A ring with many questions


AN unexpected meeting between an ex Kiap (Patrol Officer), John Hocknull, and local man, Liam Ngahan, in Alotau in August has unearthed the secret of a ring that was found by Liam years ago.
Hocknull was visiting friends in the Milne Bay capital when he was introduced to Liam Ngahan who lives in a village in Nigila just outside of the town.
Their unlikely friendship began with a ring that Liam had unearthed whilst clearing the land for a garden next to his mother’s new house. It was a high school graduation gold signet ring, with the year 1938 engraved on the front, with the initials “E.D.D.” engraved inside.
A chance meeting with Liam’s sister Nikka, who works at the local DHL agent in Alotau, brought the story to light. Nikka told John about the ring and asked if he thought there was a history behind it.
John knew straight away that it was an American high school graduation ring, (having had many dealings with alumni in the USA college system over many years) and took photographs of the ring, explaining to Liam he would try and find out more about it. He promised Liam he would get back to him on his next visit to PNG.
John and his wife Morag are regular passengers on the P&O cruise vessels which visit Alotau.
Those visits are an opportunity for John to give lectures on his time in PNG as a kiap in the Bosavi and Komo areas.
After learning about the ring, John returned to Brisbane and made contact with Audubon High School principal.
He also sent photographs. It was quite a surprise that within a short time, the High School Alumni Office made contact and asked John if they could reproduce his email and photograph in their high school alumni newsletter.
Within a couple of weeks, in September 2016, John was on another cruise to PNG and was calling into Alotau once again to catch up with friends. Two days before he arrived he received an email from the USA advising that they had tracked down the son of the owner of the ring.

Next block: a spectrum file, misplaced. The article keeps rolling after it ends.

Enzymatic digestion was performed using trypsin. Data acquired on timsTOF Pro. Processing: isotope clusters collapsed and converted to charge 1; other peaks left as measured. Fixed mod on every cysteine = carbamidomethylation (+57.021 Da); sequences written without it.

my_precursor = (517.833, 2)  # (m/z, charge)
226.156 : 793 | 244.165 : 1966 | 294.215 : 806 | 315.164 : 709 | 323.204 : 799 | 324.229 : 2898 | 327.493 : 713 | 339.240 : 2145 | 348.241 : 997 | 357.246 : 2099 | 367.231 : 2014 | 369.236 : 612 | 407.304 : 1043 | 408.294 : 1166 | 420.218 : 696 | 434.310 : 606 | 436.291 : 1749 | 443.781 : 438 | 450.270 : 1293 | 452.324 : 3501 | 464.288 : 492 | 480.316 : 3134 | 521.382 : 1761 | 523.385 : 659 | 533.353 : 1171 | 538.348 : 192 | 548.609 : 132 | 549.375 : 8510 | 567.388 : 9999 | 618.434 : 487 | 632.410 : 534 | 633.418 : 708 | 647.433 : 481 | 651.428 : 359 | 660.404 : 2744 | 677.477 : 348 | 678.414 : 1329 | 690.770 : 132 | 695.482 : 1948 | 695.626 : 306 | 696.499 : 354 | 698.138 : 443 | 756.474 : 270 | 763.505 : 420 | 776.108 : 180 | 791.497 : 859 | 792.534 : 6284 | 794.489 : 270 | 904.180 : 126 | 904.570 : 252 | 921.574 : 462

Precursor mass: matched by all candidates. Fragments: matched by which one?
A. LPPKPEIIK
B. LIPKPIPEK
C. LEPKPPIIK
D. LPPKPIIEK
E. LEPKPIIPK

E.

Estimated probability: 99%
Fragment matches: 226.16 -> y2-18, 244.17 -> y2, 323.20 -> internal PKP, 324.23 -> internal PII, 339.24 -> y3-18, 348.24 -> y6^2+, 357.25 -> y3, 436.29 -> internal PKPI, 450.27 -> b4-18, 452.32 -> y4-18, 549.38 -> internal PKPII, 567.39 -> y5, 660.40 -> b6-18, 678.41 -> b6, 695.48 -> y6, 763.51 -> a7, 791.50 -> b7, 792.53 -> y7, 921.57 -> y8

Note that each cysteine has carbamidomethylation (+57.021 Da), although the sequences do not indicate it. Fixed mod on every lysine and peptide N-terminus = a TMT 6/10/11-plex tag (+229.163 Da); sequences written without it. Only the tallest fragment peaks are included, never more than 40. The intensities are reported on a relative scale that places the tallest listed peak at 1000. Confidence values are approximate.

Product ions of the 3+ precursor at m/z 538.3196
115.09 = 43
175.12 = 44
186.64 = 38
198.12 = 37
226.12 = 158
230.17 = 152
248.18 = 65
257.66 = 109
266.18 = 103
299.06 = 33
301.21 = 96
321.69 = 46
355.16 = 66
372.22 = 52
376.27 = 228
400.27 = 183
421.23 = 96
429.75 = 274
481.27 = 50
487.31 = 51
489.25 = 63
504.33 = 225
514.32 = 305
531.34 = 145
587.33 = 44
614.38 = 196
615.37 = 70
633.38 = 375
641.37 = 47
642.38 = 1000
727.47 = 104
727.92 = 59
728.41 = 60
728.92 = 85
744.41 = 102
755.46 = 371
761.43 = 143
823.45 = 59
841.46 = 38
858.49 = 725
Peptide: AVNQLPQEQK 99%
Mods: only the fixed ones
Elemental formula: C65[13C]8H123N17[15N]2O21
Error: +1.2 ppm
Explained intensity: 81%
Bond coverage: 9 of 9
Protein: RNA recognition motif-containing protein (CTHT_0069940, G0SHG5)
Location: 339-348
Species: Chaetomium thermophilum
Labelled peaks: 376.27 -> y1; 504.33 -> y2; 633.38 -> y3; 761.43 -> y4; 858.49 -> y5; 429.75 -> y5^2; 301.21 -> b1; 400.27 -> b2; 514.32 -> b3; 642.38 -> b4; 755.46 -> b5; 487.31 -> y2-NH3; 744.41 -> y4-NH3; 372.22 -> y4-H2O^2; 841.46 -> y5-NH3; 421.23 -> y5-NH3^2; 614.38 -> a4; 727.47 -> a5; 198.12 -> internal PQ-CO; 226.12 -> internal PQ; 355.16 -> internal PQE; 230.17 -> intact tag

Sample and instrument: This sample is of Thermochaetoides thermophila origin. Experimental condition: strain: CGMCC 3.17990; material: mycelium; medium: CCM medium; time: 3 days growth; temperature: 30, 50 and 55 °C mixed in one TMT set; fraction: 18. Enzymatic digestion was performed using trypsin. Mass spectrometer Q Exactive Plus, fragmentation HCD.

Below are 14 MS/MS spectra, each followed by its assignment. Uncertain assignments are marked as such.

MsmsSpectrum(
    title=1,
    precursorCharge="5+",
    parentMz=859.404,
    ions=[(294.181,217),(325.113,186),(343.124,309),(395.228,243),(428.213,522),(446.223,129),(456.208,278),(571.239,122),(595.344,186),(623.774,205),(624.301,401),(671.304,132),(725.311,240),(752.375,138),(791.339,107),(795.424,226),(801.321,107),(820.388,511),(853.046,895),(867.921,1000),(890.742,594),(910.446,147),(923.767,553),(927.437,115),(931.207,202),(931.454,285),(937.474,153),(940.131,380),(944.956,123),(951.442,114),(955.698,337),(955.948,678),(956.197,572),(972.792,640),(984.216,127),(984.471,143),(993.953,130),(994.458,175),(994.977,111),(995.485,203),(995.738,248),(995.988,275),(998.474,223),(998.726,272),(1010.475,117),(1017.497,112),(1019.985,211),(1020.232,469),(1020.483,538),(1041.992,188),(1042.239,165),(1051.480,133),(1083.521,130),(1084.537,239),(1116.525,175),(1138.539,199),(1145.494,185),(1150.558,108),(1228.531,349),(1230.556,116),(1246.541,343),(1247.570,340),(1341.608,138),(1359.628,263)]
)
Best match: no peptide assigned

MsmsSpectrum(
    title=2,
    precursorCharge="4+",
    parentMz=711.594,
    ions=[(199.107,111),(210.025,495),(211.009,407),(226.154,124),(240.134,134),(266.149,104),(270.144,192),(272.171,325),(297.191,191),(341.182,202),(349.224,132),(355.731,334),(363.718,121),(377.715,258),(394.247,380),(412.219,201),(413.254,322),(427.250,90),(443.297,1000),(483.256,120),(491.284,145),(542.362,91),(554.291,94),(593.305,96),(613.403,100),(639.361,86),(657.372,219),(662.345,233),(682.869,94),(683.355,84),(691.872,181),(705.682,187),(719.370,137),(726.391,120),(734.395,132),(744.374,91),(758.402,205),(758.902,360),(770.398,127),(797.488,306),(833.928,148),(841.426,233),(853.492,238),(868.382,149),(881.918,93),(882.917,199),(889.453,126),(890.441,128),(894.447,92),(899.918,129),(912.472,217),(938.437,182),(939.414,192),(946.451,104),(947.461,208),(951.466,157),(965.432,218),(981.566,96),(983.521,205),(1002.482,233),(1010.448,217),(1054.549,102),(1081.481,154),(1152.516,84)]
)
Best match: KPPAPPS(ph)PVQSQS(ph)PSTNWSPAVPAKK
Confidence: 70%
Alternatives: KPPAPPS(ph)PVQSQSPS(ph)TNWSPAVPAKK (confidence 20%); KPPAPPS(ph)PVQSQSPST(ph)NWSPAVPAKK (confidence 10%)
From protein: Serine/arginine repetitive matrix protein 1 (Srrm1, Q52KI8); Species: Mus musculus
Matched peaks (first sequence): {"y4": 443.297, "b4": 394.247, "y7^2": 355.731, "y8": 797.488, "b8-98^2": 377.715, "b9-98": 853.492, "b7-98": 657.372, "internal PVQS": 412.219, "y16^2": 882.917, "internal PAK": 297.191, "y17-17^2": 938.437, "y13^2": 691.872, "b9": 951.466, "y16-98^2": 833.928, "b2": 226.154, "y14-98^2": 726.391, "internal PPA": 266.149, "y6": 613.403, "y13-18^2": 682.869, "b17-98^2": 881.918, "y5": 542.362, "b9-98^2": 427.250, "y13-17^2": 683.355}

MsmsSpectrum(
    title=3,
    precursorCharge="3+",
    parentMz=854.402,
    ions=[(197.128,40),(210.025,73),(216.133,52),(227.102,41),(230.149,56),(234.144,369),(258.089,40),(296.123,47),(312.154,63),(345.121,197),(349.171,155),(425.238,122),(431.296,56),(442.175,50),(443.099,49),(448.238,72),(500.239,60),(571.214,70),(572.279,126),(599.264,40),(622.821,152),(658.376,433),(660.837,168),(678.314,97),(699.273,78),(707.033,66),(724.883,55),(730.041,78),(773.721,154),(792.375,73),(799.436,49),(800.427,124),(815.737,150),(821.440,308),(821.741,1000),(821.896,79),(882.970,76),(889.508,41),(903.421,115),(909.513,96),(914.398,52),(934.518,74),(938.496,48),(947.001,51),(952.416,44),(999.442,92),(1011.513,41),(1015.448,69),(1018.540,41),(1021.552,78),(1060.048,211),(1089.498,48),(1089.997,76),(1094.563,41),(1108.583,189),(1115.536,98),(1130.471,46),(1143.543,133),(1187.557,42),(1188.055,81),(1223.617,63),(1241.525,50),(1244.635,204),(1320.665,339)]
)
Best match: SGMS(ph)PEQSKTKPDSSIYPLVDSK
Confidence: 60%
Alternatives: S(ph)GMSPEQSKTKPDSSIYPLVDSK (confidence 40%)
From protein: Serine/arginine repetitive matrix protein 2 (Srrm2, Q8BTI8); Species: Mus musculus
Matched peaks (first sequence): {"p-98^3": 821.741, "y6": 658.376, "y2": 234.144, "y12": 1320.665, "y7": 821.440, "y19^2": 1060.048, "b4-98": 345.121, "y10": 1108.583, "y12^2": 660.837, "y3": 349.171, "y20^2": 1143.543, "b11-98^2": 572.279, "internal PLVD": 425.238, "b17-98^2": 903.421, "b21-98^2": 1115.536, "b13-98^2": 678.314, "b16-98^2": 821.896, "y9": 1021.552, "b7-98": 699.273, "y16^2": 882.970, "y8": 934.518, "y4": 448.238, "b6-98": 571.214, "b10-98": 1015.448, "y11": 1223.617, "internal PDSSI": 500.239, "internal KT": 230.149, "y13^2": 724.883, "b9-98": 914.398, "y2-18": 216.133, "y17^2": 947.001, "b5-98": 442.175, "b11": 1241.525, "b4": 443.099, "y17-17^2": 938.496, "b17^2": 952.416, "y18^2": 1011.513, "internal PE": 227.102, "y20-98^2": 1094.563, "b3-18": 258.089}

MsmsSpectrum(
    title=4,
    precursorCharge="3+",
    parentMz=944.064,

The owner was, Edward Dodds, who would have been in Milne Bay during WWII in 1943.
The speed of identifying and communicating through the marvels of alumni connections, as well as the amazing use of the internet and emails, has brought this ring back in touch with its family.
After he found it, Liam had been wearing the ring.
He had never seen anything like it and it was very special to him. He was enamoured by John’s story that the owner had been found.
Although initially reticent, he decided it should be returned to the owner’s son.
It was an important symbol for him to have, and extremely difficult for him to part with it.
However, from the beginning he was keen to find out more about it. For Liam, this is a great story and he is keen for the family to have it safely returned.
John is making sure the ring is returned to the USA along with the photographs, and perhaps the family will consider making a trip to Papua New Guinea so that Liam can meet them and show them where he found the ring.
Perhaps they can forward some photographs of the owner and further stories can emerge as to when the owner of the ring was in the Milne Bay region.
Was it during the war? What regiment was he with? How long was he based there? Who can tell Liam what the Bethlehem Wharf was, and its significance to the war in the Pacific.
Many questions are now being asked to try and piece together this important find for both the owners family and Liam and his village who still remain on the site where the ring was found.

Leave a Reply